Sentiments that we could express, too, except that we have given up a long time ago any such expectation of a citizen's experience being shared by the political elite.

Corruption and nepotism among the power brokers rankles too. Brazil may be no more or no less corrupt than other developing democracies -- India, South Africa, Indonesia -- but it has a long tradition of immunity for the political class from prosecution. Several layers of legal protection are available for the politicians. This has changed in the last few years and the current president, Dilma Roussef, is a strong anti-corruption crusader. But Brazilians long used to misuse of office by the political elite are now turning more critical, like the Anna Hazare followers.

All this interestingly gets linked to some misgivings about Brazil hosting the football world cup next year, followed by Olympics in 2016. Nothing is as sacred in Brazil as football and therefore hosting the world cup should be a matter of immense national pride. But with that pride and expectation one can also discern a sense of unease and weariness.

The fact of the matter is that big sports at the international level is tied up with big bucks, big business and pressure politics. FIFA, the body governing international football is no respecter of national constraints or sensitivities. Its aim is to make the games bigger and more lucrative to the extent of damaging host country finances. So is the Olympics committee as the Greeks can now tell us. We just need to remember our own recent experience of Commonwealth Games to realise how these mega sports events create a coterie of crooked politicos, corporate interests, and professional organisers indifferent to the realities outside the stadiums.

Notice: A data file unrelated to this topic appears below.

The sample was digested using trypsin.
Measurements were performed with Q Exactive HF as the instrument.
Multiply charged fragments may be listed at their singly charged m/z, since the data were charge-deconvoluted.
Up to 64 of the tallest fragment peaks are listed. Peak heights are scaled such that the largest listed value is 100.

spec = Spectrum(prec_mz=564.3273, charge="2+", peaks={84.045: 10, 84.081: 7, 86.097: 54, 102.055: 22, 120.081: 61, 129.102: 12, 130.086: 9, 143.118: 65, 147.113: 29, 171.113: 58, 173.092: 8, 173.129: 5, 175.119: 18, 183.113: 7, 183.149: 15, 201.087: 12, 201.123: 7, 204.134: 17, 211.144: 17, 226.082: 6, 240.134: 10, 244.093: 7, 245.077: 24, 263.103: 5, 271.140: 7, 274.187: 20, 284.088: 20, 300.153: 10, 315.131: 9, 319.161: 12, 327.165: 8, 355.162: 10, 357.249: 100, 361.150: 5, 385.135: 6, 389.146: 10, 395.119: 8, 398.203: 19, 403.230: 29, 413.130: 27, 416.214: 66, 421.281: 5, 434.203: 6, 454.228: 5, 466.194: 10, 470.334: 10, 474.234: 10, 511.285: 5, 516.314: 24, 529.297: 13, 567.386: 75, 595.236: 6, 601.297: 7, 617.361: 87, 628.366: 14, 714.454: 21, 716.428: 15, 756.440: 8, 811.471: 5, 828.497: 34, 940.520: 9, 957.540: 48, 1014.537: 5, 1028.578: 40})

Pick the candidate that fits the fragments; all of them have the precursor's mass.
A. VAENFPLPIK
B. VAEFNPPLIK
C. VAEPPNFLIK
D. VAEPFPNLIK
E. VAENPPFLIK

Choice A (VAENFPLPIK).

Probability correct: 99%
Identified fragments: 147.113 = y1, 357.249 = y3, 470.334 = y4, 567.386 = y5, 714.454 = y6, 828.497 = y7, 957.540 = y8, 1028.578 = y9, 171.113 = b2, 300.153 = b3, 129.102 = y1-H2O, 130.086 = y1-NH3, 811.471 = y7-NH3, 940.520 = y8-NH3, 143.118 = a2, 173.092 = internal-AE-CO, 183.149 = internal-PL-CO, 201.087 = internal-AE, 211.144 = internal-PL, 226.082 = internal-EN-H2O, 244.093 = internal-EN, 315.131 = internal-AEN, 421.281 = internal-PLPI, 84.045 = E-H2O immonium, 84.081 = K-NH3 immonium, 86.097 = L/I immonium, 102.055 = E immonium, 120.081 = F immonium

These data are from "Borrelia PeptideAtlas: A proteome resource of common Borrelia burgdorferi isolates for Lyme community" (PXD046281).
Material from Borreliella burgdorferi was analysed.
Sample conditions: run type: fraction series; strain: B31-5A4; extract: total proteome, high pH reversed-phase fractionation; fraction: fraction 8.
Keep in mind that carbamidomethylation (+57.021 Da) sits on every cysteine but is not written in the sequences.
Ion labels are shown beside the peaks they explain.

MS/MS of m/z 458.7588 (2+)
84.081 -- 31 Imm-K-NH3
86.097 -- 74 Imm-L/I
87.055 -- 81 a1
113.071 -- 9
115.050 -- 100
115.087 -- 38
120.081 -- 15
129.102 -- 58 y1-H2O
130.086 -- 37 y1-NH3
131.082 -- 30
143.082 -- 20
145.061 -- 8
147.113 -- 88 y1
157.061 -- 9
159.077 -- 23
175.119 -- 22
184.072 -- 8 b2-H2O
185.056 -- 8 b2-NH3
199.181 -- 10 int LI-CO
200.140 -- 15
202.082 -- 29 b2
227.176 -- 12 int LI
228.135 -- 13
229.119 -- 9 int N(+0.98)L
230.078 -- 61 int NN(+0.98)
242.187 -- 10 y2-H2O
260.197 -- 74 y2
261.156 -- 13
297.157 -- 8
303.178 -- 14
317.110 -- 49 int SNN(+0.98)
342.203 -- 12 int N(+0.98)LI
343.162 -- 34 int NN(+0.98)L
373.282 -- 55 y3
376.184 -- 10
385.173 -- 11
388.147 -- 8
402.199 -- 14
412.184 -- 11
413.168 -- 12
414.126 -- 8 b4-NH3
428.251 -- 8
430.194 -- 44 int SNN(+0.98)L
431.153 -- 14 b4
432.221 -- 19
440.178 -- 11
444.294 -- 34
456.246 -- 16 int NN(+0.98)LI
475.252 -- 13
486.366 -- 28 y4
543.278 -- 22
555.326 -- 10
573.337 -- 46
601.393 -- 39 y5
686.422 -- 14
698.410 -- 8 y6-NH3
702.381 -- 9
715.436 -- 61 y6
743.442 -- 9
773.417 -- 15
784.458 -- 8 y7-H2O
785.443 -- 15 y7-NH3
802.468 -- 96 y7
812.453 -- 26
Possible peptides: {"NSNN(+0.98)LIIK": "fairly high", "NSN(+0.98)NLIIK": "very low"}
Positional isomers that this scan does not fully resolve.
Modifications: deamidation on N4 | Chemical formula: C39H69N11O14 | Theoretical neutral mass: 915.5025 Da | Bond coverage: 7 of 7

Just as the Commonwealth Games created a stink about the excess and the greed of the networked mafia which organised it, a section of Brazilians too are already worked up about the wisdom of hosting the events. The harsh reality is that it is one thing for a country like China or South Korea to proclaim its arrival as an emerging great power with events of this nature, but in countries with striking income disparities and infrastructural constraints, whether money spent on stadiums is wise is a legitimate question.  

How is the government handling all this? It must be remembered that Brazil since Lula  has a popular and somewhat left-leaning government led by leaders who themselves were agitators. Their response is unlikely to be authoritarian and will have to respond to the public perceptions. The democratic governments have a challenge to reconcile its international image and domestic reality and how it will do so in the coming months is worth watching.

Image: A demonstrator jumps over trash set afire during protests against poor public services, police violence and government corruption, in Sao Paulo, June 18, 2013. Photograph by Victor Moriyama, Reuters

B S Prakash is the former ambassador to Brazil and currently a visiting professor at Jamia Milia University

B S Prakash